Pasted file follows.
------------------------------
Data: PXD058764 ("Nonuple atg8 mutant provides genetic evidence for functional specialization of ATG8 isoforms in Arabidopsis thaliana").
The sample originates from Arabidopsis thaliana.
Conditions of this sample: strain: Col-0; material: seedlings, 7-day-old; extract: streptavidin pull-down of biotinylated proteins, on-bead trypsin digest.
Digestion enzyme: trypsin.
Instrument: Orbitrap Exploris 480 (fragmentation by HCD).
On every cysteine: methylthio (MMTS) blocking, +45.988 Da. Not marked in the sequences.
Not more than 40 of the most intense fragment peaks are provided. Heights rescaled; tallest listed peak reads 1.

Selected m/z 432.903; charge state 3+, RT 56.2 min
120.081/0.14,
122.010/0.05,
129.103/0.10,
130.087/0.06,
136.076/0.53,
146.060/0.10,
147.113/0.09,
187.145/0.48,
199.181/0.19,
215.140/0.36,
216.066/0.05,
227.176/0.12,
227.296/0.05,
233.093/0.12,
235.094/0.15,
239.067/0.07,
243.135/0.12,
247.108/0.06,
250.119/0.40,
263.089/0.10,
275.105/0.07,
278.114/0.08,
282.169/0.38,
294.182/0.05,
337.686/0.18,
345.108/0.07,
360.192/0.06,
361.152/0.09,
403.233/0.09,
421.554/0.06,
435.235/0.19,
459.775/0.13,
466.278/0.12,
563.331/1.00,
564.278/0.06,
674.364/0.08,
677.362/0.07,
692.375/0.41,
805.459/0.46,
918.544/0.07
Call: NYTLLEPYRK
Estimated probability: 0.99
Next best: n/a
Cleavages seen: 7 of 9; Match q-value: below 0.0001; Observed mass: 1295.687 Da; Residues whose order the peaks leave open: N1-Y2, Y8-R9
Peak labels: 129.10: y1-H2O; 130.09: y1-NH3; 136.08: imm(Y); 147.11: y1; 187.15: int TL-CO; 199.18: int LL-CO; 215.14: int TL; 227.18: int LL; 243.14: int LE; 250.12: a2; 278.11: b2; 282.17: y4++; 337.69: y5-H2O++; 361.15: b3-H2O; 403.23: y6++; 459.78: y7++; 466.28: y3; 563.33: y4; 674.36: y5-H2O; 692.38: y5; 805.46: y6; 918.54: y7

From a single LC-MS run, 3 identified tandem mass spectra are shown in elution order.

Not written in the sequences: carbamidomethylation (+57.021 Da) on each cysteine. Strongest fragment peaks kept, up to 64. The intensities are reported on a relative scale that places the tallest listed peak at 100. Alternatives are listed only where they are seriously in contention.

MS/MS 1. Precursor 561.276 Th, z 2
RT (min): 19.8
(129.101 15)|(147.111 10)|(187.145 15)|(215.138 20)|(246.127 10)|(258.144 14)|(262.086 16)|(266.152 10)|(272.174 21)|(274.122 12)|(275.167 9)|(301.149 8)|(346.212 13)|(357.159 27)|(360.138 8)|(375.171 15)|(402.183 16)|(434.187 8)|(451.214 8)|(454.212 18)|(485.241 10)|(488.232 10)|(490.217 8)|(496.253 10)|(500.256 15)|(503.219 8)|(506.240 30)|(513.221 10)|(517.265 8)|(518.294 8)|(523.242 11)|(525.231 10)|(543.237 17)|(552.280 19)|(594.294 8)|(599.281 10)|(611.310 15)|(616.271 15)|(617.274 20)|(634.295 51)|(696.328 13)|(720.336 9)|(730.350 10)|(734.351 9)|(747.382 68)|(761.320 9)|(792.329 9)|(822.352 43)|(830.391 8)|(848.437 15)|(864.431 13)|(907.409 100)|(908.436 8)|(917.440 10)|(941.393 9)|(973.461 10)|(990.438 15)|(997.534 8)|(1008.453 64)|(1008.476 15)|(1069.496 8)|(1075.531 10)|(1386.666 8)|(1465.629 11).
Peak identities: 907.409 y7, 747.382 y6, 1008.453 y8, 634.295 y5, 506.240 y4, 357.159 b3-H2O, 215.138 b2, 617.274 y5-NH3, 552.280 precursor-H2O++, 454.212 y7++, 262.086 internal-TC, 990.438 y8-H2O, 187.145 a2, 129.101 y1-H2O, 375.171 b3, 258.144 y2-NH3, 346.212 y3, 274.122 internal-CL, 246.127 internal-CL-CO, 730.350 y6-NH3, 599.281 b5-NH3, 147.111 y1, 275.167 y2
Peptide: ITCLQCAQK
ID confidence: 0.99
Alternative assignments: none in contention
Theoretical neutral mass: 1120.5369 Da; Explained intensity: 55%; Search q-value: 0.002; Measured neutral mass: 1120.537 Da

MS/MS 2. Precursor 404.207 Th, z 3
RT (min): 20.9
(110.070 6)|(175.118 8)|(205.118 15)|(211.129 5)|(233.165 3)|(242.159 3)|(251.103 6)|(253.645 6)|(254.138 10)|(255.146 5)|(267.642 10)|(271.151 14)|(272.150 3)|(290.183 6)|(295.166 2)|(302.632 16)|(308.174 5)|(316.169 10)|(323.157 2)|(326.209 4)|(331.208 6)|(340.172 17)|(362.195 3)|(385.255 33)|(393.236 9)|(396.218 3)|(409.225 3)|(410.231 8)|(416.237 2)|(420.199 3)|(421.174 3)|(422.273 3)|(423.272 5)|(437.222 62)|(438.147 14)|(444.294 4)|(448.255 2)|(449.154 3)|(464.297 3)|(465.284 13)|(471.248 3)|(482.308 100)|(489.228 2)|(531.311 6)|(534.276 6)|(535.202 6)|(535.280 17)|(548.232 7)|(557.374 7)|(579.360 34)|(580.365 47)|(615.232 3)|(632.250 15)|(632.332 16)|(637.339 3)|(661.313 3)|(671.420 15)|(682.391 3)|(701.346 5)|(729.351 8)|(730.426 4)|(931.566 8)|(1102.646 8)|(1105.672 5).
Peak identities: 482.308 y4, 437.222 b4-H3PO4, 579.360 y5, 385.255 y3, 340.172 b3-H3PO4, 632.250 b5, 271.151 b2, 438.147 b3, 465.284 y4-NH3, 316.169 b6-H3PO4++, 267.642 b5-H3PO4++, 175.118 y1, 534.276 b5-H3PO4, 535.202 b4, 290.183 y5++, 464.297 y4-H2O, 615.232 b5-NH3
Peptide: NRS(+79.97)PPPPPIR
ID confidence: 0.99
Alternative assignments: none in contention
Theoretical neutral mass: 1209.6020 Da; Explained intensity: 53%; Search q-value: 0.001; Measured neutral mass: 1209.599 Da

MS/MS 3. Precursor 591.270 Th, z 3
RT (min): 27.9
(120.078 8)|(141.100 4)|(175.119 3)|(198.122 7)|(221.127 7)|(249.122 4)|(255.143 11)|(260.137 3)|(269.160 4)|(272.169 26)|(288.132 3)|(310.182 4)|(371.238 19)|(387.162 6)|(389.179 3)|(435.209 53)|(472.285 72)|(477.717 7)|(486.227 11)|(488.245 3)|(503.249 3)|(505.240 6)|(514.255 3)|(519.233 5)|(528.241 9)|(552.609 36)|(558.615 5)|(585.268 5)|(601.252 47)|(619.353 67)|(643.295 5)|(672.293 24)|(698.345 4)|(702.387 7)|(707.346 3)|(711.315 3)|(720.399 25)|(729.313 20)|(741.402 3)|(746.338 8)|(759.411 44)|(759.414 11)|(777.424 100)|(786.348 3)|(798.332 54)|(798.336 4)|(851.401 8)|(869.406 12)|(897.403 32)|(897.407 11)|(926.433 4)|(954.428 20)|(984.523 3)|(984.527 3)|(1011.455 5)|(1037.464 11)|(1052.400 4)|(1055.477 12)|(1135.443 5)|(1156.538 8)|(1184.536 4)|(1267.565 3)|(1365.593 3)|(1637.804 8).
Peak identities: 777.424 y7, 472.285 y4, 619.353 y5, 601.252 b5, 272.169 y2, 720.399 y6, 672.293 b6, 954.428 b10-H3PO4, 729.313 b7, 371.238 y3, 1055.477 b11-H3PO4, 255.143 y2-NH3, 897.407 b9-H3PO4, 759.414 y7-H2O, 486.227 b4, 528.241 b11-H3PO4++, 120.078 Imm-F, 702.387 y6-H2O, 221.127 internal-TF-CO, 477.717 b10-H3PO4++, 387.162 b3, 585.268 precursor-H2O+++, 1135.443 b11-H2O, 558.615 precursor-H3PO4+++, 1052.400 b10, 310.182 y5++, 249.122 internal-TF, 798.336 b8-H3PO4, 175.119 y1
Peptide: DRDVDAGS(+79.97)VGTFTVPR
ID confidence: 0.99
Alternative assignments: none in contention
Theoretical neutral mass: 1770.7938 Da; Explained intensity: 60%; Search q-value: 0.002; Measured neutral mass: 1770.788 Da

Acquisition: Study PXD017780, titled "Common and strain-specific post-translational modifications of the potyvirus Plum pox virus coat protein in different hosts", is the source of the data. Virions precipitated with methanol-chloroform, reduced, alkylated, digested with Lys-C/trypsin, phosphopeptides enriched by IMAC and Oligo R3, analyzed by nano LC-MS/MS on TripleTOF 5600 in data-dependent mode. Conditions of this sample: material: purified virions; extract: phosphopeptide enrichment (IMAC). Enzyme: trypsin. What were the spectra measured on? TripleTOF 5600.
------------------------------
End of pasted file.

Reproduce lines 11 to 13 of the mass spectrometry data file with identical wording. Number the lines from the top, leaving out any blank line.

129.103/0.10,
130.087/0.06,
136.076/0.53,